A study by an international team of researchers says that there are 3.04 trillion trees on Earth, roughly 422 trees per person. That number is about 7 times greater than previous estimates.
But according to the study, published in the journal Nature on September 2, 2015, the number of trees has dropped by 46% almost half since the onset of agriculture about 12,000 years ago.
Thomas Crowther, a Yale University Climate & Energy Institute postdoctoral fellow is lead author of the study. Crowther said:
[Trees] store huge amounts of carbon, are essential for the cycling of nutrients, for water and air quality, and for countless human services. Yet you ask people to estimate, within an order of magnitude, how many trees there are and they don’t know where to begin. I don’t know what I would have guessed, but I was certainly surprised to find that we were talking about trillions.
The team used a combination of satellite imagery, forest inventories, and supercomputer technologies to map tree populations worldwide at the square-kilometer level.
The highest densities of trees were found in the boreal forests in the sub-arctic regions of Russia, Scandinavia, and North America. But the largest forest areas, by far, are in the tropics, which are home to about 43% of the world’s trees. (Only 24% are in the dense boreal regions, while another 22% exist in temperate zones.)
Around 15 billion trees are cut down each year, the researchers estimate.
In fact, human activity is the largest driver of tree numbers worldwide, said Crowther. He said:
The scale of human impact is astonishing.Obviously we expected humans would have a prominent role, but I didn’t expect that it would come out as the as the strongest control on tree density.
The researchers found that climate can help predict tree density in most biomes. In wetter areas, for instance, more trees are able to grow. However, the positive effects of moisture were reversed in some regions because humans typically prefer the moist, productive areas for agriculture.
While the negative impact of human activity on natural ecosystems is clearly visible in small areas, the study provides a new measure of the scale of anthropogenic effects, highlighting how historical land use decisions have shaped natural ecosystems on a global scale. In short, tree densities usually plummet as the human population increases. Deforestation, land-use change, and forest management are responsible for a gross loss of over 15 billion trees each year. Crowther said:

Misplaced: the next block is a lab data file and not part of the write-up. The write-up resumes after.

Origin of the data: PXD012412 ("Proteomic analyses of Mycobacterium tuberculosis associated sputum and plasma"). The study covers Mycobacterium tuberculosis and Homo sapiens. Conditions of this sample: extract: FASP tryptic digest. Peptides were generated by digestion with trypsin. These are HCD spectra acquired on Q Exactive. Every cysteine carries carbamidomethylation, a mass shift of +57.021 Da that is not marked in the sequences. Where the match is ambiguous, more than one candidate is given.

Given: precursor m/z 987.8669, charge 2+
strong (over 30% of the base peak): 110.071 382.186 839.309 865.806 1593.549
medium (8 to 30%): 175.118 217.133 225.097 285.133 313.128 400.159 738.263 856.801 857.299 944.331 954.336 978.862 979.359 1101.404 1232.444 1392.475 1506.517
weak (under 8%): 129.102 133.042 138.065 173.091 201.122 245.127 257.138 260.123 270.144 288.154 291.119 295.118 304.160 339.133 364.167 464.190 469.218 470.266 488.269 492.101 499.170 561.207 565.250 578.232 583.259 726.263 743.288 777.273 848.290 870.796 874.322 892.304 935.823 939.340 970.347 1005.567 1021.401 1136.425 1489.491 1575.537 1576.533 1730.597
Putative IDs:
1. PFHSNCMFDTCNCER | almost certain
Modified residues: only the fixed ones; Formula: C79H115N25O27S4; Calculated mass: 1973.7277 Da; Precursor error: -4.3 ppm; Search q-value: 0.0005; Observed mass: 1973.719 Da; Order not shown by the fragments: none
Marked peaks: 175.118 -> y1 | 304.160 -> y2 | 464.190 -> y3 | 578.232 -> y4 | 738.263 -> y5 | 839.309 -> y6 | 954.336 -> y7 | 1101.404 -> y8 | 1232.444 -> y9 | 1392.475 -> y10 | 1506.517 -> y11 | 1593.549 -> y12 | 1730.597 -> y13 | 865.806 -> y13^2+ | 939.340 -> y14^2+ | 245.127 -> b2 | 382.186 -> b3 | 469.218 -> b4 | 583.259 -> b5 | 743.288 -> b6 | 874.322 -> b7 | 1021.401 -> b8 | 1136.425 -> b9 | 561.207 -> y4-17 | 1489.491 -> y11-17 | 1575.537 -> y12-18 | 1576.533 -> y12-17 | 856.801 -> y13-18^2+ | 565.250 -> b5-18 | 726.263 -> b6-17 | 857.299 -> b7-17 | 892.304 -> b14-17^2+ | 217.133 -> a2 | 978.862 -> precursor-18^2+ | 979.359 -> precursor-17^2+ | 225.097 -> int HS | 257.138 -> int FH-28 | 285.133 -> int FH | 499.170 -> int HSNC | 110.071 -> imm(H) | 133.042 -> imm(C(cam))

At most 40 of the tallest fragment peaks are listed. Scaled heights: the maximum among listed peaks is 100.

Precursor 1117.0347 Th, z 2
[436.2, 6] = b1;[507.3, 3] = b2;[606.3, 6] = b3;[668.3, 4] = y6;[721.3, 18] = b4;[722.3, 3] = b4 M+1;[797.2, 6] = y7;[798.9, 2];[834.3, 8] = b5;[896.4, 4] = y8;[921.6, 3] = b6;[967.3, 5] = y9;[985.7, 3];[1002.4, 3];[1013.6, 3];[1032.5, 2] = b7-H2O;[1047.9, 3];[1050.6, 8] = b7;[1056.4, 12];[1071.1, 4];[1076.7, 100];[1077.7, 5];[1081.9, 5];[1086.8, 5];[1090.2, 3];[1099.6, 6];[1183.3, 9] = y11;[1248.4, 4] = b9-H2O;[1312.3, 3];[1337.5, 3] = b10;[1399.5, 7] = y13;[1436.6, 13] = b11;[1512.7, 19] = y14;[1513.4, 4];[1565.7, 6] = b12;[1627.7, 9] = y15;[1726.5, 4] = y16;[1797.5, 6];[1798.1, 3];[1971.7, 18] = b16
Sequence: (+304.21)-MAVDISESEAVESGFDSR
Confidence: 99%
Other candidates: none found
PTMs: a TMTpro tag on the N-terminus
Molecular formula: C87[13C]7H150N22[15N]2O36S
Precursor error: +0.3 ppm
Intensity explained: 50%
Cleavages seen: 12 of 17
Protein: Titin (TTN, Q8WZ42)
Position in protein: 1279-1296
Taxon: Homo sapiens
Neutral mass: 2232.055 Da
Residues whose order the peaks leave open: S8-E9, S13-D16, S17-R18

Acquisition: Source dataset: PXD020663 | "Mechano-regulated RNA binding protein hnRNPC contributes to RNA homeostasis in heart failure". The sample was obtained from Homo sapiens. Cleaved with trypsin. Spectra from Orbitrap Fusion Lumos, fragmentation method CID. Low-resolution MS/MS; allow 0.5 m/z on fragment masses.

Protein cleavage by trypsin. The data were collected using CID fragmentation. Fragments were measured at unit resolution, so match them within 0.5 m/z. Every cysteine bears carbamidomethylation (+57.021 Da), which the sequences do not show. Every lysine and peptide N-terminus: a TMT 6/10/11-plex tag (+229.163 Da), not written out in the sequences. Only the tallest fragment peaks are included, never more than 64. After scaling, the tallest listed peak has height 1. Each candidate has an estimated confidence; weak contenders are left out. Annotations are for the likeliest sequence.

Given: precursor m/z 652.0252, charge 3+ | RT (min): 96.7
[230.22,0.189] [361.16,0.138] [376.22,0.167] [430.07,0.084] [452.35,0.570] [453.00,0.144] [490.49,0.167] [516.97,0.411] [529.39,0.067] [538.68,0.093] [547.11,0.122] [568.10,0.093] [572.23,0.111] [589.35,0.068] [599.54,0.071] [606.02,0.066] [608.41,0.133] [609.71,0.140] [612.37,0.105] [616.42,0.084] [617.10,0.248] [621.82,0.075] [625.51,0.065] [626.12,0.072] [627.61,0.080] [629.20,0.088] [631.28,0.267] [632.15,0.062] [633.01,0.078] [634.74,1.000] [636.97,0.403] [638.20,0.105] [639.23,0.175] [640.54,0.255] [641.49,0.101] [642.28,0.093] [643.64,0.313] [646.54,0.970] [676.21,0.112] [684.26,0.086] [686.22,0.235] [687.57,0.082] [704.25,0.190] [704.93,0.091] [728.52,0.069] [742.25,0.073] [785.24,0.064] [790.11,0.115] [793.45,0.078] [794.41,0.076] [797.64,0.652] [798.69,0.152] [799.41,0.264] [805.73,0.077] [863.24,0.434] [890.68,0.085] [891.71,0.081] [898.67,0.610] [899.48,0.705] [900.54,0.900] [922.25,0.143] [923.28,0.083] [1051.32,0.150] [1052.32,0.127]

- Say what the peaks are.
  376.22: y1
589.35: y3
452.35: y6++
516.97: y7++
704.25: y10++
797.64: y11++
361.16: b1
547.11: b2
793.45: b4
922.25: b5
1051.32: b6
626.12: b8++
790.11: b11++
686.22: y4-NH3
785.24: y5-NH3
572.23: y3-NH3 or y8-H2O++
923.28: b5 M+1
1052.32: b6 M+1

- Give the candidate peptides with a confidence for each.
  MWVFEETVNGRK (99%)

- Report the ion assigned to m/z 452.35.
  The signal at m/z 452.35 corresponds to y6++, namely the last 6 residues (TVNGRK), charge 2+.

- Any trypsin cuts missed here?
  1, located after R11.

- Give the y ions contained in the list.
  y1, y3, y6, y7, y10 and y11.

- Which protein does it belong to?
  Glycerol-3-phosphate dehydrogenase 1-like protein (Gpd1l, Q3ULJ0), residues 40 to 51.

We’ve nearly halved the number of trees on the planet, and we’ve seen the impacts on climate and human health as a result. This study highlights how much more effort is needed if we are to restore healthy forests worldwide.
The study was inspired by a request by Plant for the Planet, a global youth initiative that leads the United Nations Environment Programme’s “Billion Tree Campaign.” Two years ago the group approached Crowther asking for baseline estimates of tree numbers at regional and global scales so they could better evaluate the contribution of their efforts and set targets for future tree-planting initiatives.
At the time, the only global estimate was just over 400 billion trees worldwide, or about 61 trees for every person on Earth. That prediction was generated using satellite imagery and estimates of forest area, but did not incorporate any information from the ground.
Bottom line: A study published Nature on September 2, 2015 says that there are 3.04 trillion trees on Earth, about 7 times greater than previous estimates. According to the study, the number of trees has dropped by 46% almost half since the onset of agriculture about 12,000 years ago.
Eleanor Imster has helped write and edit EarthSky since 1995. She was an integral part of the award-winning EarthSky radio series almost since it began until it ended in 2013. Today, as Lead Editor at EarthSky.org, she helps present the science and nature stories and photos you enjoy. She also serves as one of the voices of EarthSky on social media platforms including Facebook, Twitter and G+. She and her husband live in Tennessee and have two grown sons.